The greatest single need of parents of mentally retarded children is constructive professional counseling at various stages in the child's life that will enable parents to find answers to their own individual problems to a reasonably satisfactory degree. (p. 53, italics added)
This section continues on to demonstrate how we moved from “a narrow focus on unidimensional variables and unimodal measurements” (Crnic, Friedrich, & Greenburg, 1983, p. 105) to a more ecological view of the interactions between children with intellectual disabilities and other members of their families as well as the larger social environment in which they both lived. Crnic et al. noted the contradictions found by clinicians to “anticipated pathology.” They noted the realization that many families do not demonstrate negative reactions to a child with intellectual disabilities. Getting closer to families allowed us to see that many made positive adaptations to their children with intellectual disabilities. Any comprehensive theory of families and children with disabilities would now have to account for this. This section also introduces the role of social support as a mediating influence on family adaptations, methodological issues in comparison group research, multicultural issues, and long-term adjustment of families who adopt children with intellectual disabilities.
The section on adults with mental retardation is concerned with more recent developments, in that this topic was never addressed to any notable extent in years prior to the end of the 20th century. However, the information presented is compelling and focuses our attention on topics that reveal, once again, a deeper appreciation for the intricacy of relationships within families. Although researchers had for some time been interested in understanding the burdens and stress a family may experience in supporting a member with intellectual disabilities (Seltzer & Krauss, 1989; Wickler, 1986), we also began to examine the possibility that family members with disabilities made positive contributions to the other members of their families (Heller, Miller, & Factor, 1997).
The section regarding people with intellectual disabilities as parents also contains mostly more recent articles. The primary issue being, of course, to what extent parents having intellectual disabilities negatively affects their children. Two articles are included in which the authors present information on providing support to parents with disabilities. In the more recent of those, Llewellyn (1995) presents a very thorough analysis of social supports through an in-depth participant–observer paradigm.
The penultimate section, spanning approximately the final 50 years of the 20th century, covers the topic family interventions and support. Some of the many efforts made to support families in raising their children with intellectual disabilities, reducing the stress of parenting, parent/professional relationships, and the emergence of cash subsidies to aide families are covered. However, the final two articles in this section (Birenbaum & Cohen, 1993; Braddock, 1999) show us a possible future about which we should be gravely concerned. People with intellectual disabilities grow older and, with only some exception, have continued to live within their biological or adoptive families. Our culture also continues to disapprove of many, if not all, of those people beginning families of their own. Very few, in comparison to the general population, live in committed relationships with another individual with or without disabilities. Coupled with the fact that our system has proved reluctant at best to fund family support, especially for families with older members with intellectual disabilities, the assumption is that we are creating a coming tragedy of catastrophic proportions. This is a chilling evolution of the relationship between families of people with intellectual disabilities and AAMR. However, it could also be the catalyst for a new relationship, one that is based on advocacy, mutual focus on efficient and effective supports, and a recognition of the contributions of families and the debt owed to them for many years of excellent care and support for their loved ones. It is our turn to take away some of that burden as a good and caring government should. All people with intellectual disabilities should live in a family; for some it is their biological family—and for a period of time beyond that normally expected—and for others it is a family of their own, be it in a committed relationship or sharing with other people who show concern and caring based on relationships, not economic return.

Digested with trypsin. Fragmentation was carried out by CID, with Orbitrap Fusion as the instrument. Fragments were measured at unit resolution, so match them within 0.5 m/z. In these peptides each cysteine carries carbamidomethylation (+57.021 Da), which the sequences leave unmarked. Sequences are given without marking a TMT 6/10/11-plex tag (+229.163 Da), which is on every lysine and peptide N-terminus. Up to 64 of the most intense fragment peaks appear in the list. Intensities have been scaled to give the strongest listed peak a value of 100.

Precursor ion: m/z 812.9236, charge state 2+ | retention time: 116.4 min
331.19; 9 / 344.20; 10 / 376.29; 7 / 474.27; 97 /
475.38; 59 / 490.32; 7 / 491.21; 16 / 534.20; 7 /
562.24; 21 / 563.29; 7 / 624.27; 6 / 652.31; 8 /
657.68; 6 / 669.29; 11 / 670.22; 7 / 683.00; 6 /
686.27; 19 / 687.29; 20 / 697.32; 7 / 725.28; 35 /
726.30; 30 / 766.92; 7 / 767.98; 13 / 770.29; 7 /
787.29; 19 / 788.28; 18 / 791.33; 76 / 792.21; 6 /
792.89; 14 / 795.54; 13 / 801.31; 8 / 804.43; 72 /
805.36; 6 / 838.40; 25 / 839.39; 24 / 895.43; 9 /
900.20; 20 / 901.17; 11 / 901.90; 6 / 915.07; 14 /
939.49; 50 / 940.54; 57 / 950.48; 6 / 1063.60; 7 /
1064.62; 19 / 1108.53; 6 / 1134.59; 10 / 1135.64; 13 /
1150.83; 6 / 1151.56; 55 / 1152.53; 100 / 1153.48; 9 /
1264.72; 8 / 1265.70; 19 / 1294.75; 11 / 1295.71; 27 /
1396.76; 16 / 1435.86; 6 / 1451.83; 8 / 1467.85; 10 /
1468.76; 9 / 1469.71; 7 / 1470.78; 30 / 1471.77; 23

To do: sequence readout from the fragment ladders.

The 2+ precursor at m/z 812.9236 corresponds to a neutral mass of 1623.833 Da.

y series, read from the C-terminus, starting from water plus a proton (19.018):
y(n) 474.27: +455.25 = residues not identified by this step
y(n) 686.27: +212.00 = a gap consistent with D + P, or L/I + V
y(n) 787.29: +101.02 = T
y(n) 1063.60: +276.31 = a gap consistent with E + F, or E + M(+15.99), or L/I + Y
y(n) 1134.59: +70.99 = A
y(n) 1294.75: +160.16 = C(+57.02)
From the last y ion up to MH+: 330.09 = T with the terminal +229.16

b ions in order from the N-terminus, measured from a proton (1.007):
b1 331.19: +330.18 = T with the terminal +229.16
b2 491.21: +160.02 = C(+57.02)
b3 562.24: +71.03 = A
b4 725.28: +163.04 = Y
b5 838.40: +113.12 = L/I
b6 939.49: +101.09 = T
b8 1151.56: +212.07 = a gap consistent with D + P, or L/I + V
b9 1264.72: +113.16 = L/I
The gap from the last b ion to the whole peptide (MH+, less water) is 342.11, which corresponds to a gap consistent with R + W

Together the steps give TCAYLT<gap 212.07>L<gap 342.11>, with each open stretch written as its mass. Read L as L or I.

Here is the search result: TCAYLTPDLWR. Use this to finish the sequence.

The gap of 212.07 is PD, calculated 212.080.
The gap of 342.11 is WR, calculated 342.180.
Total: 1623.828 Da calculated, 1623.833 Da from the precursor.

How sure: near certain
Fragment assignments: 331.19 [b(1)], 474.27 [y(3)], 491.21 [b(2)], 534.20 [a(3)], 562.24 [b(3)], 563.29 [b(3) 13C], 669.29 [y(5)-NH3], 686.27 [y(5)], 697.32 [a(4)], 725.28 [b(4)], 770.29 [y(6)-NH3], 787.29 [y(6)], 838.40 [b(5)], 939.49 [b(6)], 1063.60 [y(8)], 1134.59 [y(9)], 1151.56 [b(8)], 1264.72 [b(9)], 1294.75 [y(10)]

Although it may be obvious to some, I feel somewhat compelled to point out that the views represented in Blacher and Baker's book are those held and promulgated by professionals who have published in AAMR journals. They are not, with minor exceptions, the views that families hold of themselves. Nor do they necessarily represent the views of researchers and policy analysts who did not publish their work in AAMR journals. The researchers represented in the current volume ask families about what they already think is important. I do not point this out as a flaw in the book, just a statement of focus. This is the lens through which AAMR has viewed families for much of its history. It is instructive of how we, as professionals, altered our views, changed our research methods, refined our questions, and demonstrated a far greater propensity to appreciate the intricacy of the issues we are trying to better understand.